A batting tee 10 in accordance with the present invention is illustrated in the accompanying FIGS. 1-4 to include a base 12 having an upper surface 14 and a lower surface 16. A perimeter 18 joins the upper surface 14 to the lower surface 16 and encompasses an area having a configuration of the sum of a conventional home plate 20 and a forward extension 22. While the home plate portion 20 has parallel sides 24 and 26, the forward extension has outwardly flaring side edges 28 and 30. The perimeter 18 including edges 24, 26, 28, and 30 which are shown to be chamfered.
The base plate 12 includes a plurality of slots 32 which are shown in FIG. 3 to be in the form of inverted T-shaped grooves. The grooves are defined by mutually confronting edges 34 and 36 which define an opening in the upper surface 14 of the base plate 12. The lower portion 38 of each slot 32 communicates with the lower surface 16 of the base 12. The lower portion 38 is larger in width than is the width between the confronting edges 34 and 36.
The plurality of slots 32 are made up of diagonal slots 40 and 42 which intersect at a point 44 along the longitudinal axis X--X of the base near, but slightly rearward from, the center of the forward extension portion 22 of the base. Each of the diagonal slots 40 and 42 terminate in rearwardly extending forward portions 46 and rearwardly extending rear portions 48. A slot 50 is situated to extend rearwardly from the intersection point 44 of the two diagonal slots 40 and 42 along the longitudinal axis X--X of the base plate 12. The plurality of slots 32 are designed to receive a fastening means 52 for retaining a ball support 54 in an upright position with respect to the base plate 12.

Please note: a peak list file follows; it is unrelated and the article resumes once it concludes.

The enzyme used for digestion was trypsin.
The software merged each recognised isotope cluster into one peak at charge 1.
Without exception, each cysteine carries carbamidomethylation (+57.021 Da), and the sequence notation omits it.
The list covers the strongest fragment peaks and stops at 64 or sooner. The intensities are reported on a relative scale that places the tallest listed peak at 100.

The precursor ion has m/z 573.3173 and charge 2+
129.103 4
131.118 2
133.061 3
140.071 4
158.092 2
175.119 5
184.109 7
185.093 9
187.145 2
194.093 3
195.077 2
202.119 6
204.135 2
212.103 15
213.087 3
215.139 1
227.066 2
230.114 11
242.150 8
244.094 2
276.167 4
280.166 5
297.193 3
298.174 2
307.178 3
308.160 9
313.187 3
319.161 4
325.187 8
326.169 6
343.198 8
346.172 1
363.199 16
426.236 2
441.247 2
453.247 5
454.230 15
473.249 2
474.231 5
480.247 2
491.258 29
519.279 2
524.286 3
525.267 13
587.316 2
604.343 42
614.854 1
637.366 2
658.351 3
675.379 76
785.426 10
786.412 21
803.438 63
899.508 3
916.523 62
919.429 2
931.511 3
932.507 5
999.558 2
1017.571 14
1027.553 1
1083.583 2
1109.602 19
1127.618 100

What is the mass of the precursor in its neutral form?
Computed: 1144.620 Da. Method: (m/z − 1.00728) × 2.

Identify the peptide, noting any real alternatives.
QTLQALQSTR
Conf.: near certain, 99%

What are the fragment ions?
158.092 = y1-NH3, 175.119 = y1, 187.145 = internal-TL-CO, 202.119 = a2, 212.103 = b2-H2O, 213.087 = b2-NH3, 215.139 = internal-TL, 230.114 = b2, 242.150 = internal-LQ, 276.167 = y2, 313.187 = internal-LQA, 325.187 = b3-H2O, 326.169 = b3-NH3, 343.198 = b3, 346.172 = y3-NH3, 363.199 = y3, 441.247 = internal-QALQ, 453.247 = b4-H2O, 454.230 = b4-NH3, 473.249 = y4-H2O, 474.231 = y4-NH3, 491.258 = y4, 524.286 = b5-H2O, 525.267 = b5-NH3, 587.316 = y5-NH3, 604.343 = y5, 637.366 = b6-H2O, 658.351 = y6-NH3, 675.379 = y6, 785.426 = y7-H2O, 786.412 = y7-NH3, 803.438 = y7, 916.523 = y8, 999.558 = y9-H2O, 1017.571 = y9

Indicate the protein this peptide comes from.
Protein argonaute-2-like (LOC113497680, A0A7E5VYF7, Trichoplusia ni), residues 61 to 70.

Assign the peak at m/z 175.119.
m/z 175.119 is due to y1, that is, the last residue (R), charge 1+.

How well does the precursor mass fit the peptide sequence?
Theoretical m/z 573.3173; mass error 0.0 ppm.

As can be seen in FIGS. 2 and 3, the lower portions 38 of the slots 32 are bounded by downwardly extending ribs 56 which act to provide for support and reinforcement of the slots 32. The lower extremity 58 of the ribs 56 is coplanar with the bottom surface 16 of the perimeter 18. A central rib 60 extends rearwardly from the central slot 50 along the axis X--X to the rearward apex 62 of the home plate portion 20 of the base plate 12. The central rib 60 contributes strength particularly to the central slot 50.
The base plate 12 further includes hand-holds 64 as shown in FIGS. 2 and 4 which allow ease of carrying a batting tee 10 in accordance with the present invention.